People whose amygdala and limbic system stay in overdrive even after several weeks or months may end up with post-traumatic stress disorder (PTSD). These individuals essentially stay in an acute trauma state because the threat system in their brains has taken over.
“With post-trauma syndrome, many cues in the environment — even those only slightly related to the actual traumatic event — become a reminder of the trauma because there is a wrong learning of these cues as a potential threat. These stay as potential threats rather than become memories,” Hendler explained.
“These people never get over the acute stress. It becomes engraved in their brain,” she said.
Hendler learned through imaging of the brains of IDF medics who fought in the Second Lebanon War in 2006 that those who had a more activated amygdala before being exposed to traumatic events developed more disturbing symptoms afterward. Hendler’s study was published in 2009 and subsequent studies done by others confirmed her findings.
Other research she conducted on the brains of post-combat soldiers with and without PTSD diagnoses showed that those with PTSD not only had higher levels of activity in their amygdala, but also lower levels of activity in their pre-frontal cortex (the area of the brain responsible for executive function, some aspects of social behavior, working memory, and speech and language).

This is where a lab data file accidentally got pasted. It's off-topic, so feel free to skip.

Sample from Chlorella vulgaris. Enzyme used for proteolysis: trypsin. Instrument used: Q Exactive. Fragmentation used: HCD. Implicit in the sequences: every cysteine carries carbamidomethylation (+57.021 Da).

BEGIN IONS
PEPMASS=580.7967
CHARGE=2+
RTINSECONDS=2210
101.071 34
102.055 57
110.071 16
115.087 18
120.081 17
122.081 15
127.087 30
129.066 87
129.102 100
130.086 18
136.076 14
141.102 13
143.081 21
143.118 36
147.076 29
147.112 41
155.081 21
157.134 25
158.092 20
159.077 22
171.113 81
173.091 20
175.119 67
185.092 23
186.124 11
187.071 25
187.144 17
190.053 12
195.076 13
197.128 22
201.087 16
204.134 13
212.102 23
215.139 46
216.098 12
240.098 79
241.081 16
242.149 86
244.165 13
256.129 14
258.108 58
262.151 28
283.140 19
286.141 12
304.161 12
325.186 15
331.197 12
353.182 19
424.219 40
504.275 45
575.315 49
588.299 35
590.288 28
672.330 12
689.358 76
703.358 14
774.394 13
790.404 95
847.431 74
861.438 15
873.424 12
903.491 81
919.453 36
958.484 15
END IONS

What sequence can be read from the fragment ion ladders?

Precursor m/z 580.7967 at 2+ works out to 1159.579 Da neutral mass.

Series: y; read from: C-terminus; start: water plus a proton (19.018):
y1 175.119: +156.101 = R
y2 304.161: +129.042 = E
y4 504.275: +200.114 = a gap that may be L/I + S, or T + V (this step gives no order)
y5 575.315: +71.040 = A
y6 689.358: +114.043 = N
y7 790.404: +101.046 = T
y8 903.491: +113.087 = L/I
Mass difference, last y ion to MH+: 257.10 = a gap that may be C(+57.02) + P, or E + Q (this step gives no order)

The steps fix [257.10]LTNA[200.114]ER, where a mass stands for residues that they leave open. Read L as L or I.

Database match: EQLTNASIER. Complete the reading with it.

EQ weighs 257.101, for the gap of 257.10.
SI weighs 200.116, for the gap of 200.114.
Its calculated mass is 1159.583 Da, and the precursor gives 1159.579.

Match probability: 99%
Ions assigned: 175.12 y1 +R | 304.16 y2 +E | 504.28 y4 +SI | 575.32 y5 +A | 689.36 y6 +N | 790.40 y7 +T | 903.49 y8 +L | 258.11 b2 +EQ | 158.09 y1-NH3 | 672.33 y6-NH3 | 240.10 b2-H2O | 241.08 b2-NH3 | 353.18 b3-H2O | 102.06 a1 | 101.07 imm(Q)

This has led Hendler to be a proponent of using technology to conduct prompt intervention following psychological trauma. She said it is important for those physiologically predisposed to developing PTSD, but it is also relevant for anyone who is or has been under acute stress.
Hendler developed the technology behind Prism, a product brought to market by GrayMatters Health this year to treat PTSD. Prism is software that works in tandem with a cap fitted with special electrodes worn by the patient. The person engages with a unique interactive audiovisual interface that is meant to help them modulate their brain activity.
“It’s about brain training. You give people the skill to modulate the brain, so even if they’re reactive, they gain some ability to plastically change their brain relatively quickly after the event. The goal is for them not to get stuck in this state of hyper-arousal and hyper-reactivity, which is not good for their brain,” Hendler said.